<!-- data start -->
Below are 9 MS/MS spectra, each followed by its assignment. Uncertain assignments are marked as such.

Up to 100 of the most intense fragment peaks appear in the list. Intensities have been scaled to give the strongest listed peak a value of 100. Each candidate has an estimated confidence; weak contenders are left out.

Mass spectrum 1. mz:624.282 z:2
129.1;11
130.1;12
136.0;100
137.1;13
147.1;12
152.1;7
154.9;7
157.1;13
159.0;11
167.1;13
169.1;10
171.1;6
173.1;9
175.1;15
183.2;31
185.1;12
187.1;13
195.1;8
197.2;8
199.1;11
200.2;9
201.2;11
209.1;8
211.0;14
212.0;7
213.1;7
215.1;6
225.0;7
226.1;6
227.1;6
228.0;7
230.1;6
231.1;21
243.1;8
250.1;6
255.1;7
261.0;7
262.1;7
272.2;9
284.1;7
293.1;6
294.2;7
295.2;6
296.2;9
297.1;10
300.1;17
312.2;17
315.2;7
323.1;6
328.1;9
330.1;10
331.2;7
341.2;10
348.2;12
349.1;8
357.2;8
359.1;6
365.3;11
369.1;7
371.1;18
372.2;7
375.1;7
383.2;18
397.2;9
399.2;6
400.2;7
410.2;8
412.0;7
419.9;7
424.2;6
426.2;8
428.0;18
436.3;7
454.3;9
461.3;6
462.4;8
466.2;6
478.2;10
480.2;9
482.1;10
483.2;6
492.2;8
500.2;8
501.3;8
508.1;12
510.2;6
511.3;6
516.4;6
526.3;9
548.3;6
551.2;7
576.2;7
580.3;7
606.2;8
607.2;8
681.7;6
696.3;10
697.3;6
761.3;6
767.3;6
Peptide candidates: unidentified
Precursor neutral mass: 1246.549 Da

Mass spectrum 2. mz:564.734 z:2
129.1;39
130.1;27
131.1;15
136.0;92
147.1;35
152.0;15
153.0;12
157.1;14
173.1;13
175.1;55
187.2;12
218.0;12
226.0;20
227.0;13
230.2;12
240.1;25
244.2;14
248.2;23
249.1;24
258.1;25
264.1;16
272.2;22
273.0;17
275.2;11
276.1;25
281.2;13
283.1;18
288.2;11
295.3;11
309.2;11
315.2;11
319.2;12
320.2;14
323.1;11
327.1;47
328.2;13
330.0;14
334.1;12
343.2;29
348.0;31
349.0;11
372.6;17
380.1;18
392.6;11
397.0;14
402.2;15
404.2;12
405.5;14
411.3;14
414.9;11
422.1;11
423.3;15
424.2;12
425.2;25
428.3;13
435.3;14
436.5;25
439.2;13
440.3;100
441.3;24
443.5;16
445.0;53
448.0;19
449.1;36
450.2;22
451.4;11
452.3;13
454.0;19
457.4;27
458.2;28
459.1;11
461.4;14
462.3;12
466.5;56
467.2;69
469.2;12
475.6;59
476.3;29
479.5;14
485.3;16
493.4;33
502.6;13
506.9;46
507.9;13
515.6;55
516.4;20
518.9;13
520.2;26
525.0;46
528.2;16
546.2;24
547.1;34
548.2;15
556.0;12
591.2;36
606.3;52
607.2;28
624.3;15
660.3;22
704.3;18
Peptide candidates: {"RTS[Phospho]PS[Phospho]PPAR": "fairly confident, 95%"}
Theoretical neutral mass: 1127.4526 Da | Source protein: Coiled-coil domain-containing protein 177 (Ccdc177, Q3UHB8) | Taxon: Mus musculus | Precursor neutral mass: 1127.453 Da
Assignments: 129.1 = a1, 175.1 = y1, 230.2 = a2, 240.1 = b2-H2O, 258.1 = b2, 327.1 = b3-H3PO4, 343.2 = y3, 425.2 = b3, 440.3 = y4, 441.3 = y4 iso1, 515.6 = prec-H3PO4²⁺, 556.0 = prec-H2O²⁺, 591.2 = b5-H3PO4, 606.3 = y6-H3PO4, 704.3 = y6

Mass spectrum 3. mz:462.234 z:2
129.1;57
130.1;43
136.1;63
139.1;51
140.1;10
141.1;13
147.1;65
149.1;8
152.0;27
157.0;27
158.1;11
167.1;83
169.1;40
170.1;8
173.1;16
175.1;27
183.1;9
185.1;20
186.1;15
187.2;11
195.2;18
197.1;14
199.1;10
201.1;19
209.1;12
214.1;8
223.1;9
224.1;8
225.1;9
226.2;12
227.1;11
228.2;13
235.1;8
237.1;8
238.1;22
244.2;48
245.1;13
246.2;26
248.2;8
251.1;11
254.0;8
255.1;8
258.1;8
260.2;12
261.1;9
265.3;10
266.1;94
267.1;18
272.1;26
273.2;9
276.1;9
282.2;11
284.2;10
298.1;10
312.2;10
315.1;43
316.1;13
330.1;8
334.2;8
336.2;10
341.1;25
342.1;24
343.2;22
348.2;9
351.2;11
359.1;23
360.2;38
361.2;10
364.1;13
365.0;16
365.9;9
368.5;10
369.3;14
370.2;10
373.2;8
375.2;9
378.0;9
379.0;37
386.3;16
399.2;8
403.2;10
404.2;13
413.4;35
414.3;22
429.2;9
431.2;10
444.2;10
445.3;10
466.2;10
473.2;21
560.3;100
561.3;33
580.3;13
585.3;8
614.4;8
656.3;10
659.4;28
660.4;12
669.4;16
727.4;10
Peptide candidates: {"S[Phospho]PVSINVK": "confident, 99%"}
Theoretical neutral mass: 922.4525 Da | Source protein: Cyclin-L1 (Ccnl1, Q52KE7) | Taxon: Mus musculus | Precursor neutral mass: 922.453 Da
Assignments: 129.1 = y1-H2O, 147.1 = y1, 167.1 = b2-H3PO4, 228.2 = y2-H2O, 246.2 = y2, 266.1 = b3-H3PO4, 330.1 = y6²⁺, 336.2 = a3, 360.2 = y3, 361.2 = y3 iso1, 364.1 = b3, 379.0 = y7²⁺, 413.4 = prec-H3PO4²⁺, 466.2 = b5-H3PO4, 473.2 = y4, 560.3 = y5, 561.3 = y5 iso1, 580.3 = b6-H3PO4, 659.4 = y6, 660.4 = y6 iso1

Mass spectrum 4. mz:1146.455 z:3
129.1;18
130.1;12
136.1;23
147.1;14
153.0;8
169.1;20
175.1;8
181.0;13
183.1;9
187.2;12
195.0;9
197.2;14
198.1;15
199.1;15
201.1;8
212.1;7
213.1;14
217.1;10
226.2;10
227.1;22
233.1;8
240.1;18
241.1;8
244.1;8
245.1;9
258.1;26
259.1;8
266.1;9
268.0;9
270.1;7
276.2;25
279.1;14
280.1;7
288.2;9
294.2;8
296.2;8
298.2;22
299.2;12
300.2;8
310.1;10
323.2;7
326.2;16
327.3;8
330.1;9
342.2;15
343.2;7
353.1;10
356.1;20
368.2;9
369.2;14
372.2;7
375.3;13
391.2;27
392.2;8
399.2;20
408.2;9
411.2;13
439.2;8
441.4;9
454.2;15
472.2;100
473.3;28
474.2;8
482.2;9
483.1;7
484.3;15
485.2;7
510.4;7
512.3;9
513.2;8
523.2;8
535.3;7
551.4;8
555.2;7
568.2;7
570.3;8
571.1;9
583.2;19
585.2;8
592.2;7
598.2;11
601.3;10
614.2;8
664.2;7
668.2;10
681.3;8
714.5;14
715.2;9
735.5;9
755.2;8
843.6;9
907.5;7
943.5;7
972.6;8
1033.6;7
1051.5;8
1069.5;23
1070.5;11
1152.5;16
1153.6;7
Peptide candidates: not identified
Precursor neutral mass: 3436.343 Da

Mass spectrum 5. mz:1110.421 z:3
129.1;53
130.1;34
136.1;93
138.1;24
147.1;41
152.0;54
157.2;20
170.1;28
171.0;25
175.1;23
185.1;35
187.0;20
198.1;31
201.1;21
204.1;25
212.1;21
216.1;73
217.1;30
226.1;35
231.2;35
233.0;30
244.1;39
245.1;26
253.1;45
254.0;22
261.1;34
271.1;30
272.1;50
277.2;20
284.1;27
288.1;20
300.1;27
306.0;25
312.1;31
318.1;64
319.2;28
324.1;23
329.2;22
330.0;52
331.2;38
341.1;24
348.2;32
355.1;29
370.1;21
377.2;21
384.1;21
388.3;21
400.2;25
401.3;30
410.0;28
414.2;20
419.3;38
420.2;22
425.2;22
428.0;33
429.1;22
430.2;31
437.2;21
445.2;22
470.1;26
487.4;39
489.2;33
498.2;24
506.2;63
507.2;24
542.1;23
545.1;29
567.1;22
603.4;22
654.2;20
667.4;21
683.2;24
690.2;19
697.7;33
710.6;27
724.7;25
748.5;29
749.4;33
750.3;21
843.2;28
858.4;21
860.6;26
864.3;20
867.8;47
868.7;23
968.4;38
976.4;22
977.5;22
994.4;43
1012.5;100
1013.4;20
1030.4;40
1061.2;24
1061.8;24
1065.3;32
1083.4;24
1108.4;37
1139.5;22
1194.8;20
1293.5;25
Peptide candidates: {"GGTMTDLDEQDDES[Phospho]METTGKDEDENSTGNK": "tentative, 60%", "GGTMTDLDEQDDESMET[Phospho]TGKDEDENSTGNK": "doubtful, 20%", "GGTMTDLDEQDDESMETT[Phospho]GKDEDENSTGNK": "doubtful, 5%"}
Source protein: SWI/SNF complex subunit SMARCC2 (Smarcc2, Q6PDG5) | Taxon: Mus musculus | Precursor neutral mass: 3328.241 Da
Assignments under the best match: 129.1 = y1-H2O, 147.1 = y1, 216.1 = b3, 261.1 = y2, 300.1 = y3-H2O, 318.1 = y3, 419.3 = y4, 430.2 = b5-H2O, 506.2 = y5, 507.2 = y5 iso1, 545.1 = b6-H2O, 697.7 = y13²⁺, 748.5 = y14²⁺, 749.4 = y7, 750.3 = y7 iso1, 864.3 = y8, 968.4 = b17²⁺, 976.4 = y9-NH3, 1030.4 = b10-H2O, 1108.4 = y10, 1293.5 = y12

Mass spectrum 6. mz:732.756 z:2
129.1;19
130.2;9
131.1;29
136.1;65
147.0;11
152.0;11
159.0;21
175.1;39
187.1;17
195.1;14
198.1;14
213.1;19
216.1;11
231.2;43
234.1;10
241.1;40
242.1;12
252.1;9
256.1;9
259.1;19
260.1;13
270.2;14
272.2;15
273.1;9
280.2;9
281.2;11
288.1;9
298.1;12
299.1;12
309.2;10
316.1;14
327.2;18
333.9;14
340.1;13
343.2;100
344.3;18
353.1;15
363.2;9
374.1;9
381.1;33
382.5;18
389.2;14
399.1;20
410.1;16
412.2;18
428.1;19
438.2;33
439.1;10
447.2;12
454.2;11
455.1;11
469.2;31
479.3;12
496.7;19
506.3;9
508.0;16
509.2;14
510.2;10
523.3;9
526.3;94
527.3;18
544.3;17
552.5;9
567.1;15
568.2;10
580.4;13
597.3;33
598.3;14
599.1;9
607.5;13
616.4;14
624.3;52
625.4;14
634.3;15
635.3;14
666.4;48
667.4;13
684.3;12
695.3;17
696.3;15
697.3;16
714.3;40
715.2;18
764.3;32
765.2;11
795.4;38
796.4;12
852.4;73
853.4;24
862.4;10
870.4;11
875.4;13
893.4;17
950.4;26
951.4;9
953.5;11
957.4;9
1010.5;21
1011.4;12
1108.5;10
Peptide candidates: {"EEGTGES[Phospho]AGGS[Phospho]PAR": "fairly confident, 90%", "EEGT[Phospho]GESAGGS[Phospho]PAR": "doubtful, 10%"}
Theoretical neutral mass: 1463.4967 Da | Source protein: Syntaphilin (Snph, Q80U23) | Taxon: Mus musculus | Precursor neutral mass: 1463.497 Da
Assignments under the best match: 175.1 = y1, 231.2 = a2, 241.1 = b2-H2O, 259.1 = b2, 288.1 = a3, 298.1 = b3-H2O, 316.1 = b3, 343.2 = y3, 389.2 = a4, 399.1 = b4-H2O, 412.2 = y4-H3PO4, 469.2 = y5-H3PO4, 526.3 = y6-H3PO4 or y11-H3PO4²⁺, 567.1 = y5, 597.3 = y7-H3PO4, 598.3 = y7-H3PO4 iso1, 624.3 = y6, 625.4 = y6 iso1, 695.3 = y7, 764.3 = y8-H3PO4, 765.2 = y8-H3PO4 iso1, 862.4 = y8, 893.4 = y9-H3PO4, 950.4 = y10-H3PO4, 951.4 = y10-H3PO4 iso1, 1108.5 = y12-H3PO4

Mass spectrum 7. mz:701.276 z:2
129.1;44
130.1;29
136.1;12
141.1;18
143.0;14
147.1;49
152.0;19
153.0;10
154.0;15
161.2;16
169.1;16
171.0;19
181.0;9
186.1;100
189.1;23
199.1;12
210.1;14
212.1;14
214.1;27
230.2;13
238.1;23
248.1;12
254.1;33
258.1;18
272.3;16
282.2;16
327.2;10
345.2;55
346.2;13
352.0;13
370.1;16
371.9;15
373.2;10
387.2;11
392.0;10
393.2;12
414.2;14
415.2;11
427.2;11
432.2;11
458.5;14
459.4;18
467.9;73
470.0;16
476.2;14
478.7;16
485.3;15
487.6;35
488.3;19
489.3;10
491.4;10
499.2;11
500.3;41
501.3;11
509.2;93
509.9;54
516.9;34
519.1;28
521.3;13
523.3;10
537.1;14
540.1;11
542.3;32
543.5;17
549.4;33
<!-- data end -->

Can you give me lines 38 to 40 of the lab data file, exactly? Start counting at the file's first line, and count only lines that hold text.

250.1;6
255.1;7
261.0;7